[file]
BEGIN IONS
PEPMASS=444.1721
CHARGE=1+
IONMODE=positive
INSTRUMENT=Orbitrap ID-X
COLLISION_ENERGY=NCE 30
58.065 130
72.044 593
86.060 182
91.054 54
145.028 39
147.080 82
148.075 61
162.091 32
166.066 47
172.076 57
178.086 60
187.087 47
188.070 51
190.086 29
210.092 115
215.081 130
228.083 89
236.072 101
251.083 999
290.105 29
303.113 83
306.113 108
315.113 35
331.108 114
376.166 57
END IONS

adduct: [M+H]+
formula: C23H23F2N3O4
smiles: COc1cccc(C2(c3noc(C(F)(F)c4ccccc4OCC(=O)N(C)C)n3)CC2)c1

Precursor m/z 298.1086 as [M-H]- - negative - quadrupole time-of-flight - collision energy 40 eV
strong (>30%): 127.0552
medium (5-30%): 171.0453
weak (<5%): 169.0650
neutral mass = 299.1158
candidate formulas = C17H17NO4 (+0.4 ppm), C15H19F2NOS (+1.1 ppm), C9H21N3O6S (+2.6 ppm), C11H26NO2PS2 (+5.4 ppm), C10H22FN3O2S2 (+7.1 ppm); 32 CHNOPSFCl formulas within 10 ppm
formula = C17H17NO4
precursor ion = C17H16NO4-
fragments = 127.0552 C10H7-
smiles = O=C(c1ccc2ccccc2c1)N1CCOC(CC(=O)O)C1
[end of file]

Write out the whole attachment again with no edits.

BEGIN IONS
PEPMASS=444.1721
CHARGE=1+
IONMODE=positive
INSTRUMENT=Orbitrap ID-X
COLLISION_ENERGY=NCE 30
58.065 130
72.044 593
86.060 182
91.054 54
145.028 39
147.080 82
148.075 61
162.091 32
166.066 47
172.076 57
178.086 60
187.087 47
188.070 51
190.086 29
210.092 115
215.081 130
228.083 89
236.072 101
251.083 999
290.105 29
303.113 83
306.113 108
315.113 35
331.108 114
376.166 57
END IONS

adduct: [M+H]+
formula: C23H23F2N3O4
smiles: COc1cccc(C2(c3noc(C(F)(F)c4ccccc4OCC(=O)N(C)C)n3)CC2)c1

Precursor m/z 298.1086 as [M-H]- - negative - quadrupole time-of-flight - collision energy 40 eV
strong (>30%): 127.0552
medium (5-30%): 171.0453
weak (<5%): 169.0650
neutral mass = 299.1158
candidate formulas = C17H17NO4 (+0.4 ppm), C15H19F2NOS (+1.1 ppm), C9H21N3O6S (+2.6 ppm), C11H26NO2PS2 (+5.4 ppm), C10H22FN3O2S2 (+7.1 ppm); 32 CHNOPSFCl formulas within 10 ppm
formula = C17H17NO4
precursor ion = C17H16NO4-
fragments = 127.0552 C10H7-
smiles = O=C(c1ccc2ccccc2c1)N1CCOC(CC(=O)O)C1